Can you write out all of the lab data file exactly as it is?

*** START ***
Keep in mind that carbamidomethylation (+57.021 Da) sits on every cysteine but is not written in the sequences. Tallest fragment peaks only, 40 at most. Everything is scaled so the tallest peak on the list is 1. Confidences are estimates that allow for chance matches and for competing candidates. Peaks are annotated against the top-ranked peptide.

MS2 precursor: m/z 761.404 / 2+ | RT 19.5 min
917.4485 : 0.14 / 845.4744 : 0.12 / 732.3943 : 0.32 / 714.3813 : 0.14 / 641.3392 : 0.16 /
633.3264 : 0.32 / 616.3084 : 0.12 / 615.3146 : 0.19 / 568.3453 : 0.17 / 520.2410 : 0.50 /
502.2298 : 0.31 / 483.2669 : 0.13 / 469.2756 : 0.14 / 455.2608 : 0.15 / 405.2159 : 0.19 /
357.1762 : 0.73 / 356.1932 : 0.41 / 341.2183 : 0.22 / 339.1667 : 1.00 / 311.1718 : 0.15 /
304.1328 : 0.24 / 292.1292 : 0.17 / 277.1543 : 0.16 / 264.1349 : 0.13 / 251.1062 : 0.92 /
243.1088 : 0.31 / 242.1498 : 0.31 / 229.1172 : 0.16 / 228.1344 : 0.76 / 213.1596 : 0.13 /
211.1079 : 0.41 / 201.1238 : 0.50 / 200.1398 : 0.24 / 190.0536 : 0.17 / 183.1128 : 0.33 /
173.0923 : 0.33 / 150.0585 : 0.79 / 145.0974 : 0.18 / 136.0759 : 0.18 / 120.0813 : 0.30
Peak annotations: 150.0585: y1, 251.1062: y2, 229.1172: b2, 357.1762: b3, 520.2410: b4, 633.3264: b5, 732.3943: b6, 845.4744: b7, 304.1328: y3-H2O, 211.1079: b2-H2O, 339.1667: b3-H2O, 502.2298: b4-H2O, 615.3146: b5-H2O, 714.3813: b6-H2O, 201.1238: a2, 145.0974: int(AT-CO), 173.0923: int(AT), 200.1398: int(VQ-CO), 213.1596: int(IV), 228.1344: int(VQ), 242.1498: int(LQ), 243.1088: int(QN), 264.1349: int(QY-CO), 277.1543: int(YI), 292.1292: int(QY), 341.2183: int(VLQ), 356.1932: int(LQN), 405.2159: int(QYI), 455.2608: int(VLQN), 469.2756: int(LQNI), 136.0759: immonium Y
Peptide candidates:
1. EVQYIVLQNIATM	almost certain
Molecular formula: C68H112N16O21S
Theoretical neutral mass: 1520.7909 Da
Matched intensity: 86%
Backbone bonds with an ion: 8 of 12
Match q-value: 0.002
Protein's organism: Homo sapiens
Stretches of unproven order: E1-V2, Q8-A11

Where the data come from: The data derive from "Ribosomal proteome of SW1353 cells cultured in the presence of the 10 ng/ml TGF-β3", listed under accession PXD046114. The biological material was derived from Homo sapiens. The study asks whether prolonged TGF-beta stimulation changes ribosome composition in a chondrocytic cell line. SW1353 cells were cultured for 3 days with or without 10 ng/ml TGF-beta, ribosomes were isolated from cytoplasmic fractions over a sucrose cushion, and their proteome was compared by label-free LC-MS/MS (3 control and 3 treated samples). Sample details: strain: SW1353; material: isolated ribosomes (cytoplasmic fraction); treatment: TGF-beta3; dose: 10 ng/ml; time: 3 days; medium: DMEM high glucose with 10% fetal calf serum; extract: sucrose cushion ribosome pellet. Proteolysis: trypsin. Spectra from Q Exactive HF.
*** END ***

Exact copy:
Keep in mind that carbamidomethylation (+57.021 Da) sits on every cysteine but is not written in the sequences. Tallest fragment peaks only, 40 at most. Everything is scaled so the tallest peak on the list is 1. Confidences are estimates that allow for chance matches and for competing candidates. Peaks are annotated against the top-ranked peptide.

MS2 precursor: m/z 761.404 / 2+ | RT 19.5 min
917.4485 : 0.14 / 845.4744 : 0.12 / 732.3943 : 0.32 / 714.3813 : 0.14 / 641.3392 : 0.16 /
633.3264 : 0.32 / 616.3084 : 0.12 / 615.3146 : 0.19 / 568.3453 : 0.17 / 520.2410 : 0.50 /
502.2298 : 0.31 / 483.2669 : 0.13 / 469.2756 : 0.14 / 455.2608 : 0.15 / 405.2159 : 0.19 /
357.1762 : 0.73 / 356.1932 : 0.41 / 341.2183 : 0.22 / 339.1667 : 1.00 / 311.1718 : 0.15 /
304.1328 : 0.24 / 292.1292 : 0.17 / 277.1543 : 0.16 / 264.1349 : 0.13 / 251.1062 : 0.92 /
243.1088 : 0.31 / 242.1498 : 0.31 / 229.1172 : 0.16 / 228.1344 : 0.76 / 213.1596 : 0.13 /
211.1079 : 0.41 / 201.1238 : 0.50 / 200.1398 : 0.24 / 190.0536 : 0.17 / 183.1128 : 0.33 /
173.0923 : 0.33 / 150.0585 : 0.79 / 145.0974 : 0.18 / 136.0759 : 0.18 / 120.0813 : 0.30
Peak annotations: 150.0585: y1, 251.1062: y2, 229.1172: b2, 357.1762: b3, 520.2410: b4, 633.3264: b5, 732.3943: b6, 845.4744: b7, 304.1328: y3-H2O, 211.1079: b2-H2O, 339.1667: b3-H2O, 502.2298: b4-H2O, 615.3146: b5-H2O, 714.3813: b6-H2O, 201.1238: a2, 145.0974: int(AT-CO), 173.0923: int(AT), 200.1398: int(VQ-CO), 213.1596: int(IV), 228.1344: int(VQ), 242.1498: int(LQ), 243.1088: int(QN), 264.1349: int(QY-CO), 277.1543: int(YI), 292.1292: int(QY), 341.2183: int(VLQ), 356.1932: int(LQN), 405.2159: int(QYI), 455.2608: int(VLQN), 469.2756: int(LQNI), 136.0759: immonium Y
Peptide candidates:
1. EVQYIVLQNIATM	almost certain
Molecular formula: C68H112N16O21S
Theoretical neutral mass: 1520.7909 Da
Matched intensity: 86%
Backbone bonds with an ion: 8 of 12
Match q-value: 0.002
Protein's organism: Homo sapiens
Stretches of unproven order: E1-V2, Q8-A11

Where the data come from: The data derive from "Ribosomal proteome of SW1353 cells cultured in the presence of the 10 ng/ml TGF-β3", listed under accession PXD046114. The biological material was derived from Homo sapiens. The study asks whether prolonged TGF-beta stimulation changes ribosome composition in a chondrocytic cell line. SW1353 cells were cultured for 3 days with or without 10 ng/ml TGF-beta, ribosomes were isolated from cytoplasmic fractions over a sucrose cushion, and their proteome was compared by label-free LC-MS/MS (3 control and 3 treated samples). Sample details: strain: SW1353; material: isolated ribosomes (cytoplasmic fraction); treatment: TGF-beta3; dose: 10 ng/ml; time: 3 days; medium: DMEM high glucose with 10% fetal calf serum; extract: sucrose cushion ribosome pellet. Proteolysis: trypsin. Spectra from Q Exactive HF.